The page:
Am J Perinatol 2004; 21(8): 447-453
DOI: 10.1055/s-2004-835961
Copyright © 2004 by Thieme Medical Publishers, Inc., 333 Seventh Avenue, New York, NY 10001, USA.

Variables Associated with Successful Vaginal Birth after One Cesarean Section: A Proposed Vaginal Birth after Cesarean Section Score

Ron Gonen1 , Ada Tamir2 , Shimon Degani1 , Gonen Ohel1
  • 1Department of Obstetrics and Gynecology, Bnai Zion Medical Center, Haifa, Israel
  • 2Department of Community Medicine and Epidemiology, Faculty of Medicine, Technion, Haifa, Israel
Further Information

Publication History

Publication Date:
06 December 2004 (online)


The objective of this study was to define the variables associated with vaginal birth after cesarean section (VBAC) and to develop a scoring system for the prediction of successful VBAC. We searched our computerized database for parturients with a history of one low-transverse cesarean section (CS) who were delivered during the year 2000. Variables were categorized according to the time period in which they were obtained: (1) first prenatal visit, (2) at the onset of labor, and (3) during labor. Univariate and multiple stepwise logistic regression models were fitted to calculate odds ratios (ORs) and 95% confidence intervals (CIs). Of the 475 parturients with a history of one previous CS, 136 underwent elective CS and 339 underwent a trial of VBAC, of whom 82% were successful. Of the variables that can be obtained at the onset of labor, five were significantly associated with successful VBAC: abnormal presentation as the indication for the primary CS (OR, 7.4; 95% CI 2.8 to 19.2), a previous VBAC (OR, 7.2; 95% CI, 2.1 to 24.8), cervical dilation (OR, 2.5; 95% CI, 1.3 to 4.9), gestational age ≤ 41 weeks (OR, 2.8; 95% CI, 1.1 to 7.1), and lower gestational age at the primary CS (OR, 1.2; 95% CI, 1.02 to 1.4). In the proposed VBAC score, each of the four most significant variables was assigned a score ranging between 0 and 3 based on the probability for VBAC. A score ≤ 2 was associated with a success rate of 42%, a score between 3 and 6 was associated with a rate of 81%, and a score between 7 and 10 was associated with a 98% successful VBAC rate (p < 0001). The proposed VBAC score may help obstetricians when counseling their patients regarding the individual likelihood of a successful VBAC.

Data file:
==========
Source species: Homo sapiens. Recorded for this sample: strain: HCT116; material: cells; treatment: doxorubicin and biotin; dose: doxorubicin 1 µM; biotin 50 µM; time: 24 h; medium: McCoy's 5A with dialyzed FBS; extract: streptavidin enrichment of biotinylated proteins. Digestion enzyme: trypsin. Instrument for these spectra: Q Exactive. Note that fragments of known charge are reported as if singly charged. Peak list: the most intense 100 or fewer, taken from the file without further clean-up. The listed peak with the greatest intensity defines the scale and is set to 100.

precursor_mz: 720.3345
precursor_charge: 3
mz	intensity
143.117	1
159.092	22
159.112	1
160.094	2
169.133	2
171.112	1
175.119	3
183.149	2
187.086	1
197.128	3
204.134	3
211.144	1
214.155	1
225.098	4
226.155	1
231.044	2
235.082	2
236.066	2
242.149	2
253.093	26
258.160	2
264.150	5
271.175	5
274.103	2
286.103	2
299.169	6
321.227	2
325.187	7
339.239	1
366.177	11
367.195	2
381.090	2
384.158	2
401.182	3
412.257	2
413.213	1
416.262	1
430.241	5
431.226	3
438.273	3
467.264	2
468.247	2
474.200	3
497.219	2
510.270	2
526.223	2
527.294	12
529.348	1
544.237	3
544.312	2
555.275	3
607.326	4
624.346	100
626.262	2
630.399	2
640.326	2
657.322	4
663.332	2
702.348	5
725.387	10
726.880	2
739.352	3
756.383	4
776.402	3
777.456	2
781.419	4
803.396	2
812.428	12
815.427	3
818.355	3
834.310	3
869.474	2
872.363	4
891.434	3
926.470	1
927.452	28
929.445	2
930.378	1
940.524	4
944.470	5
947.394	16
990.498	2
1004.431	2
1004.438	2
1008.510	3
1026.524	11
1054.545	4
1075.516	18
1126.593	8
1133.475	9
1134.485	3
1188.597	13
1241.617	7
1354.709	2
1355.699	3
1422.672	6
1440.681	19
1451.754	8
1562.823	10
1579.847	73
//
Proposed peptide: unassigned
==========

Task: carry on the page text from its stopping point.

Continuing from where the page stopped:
Ron Gonen, M.D. 

Department of Obstetrics and Gynecology, Maternal-Fetal Medicine

Bnai Zion Medical Center, 47 Golomb Street

Haifa, Israel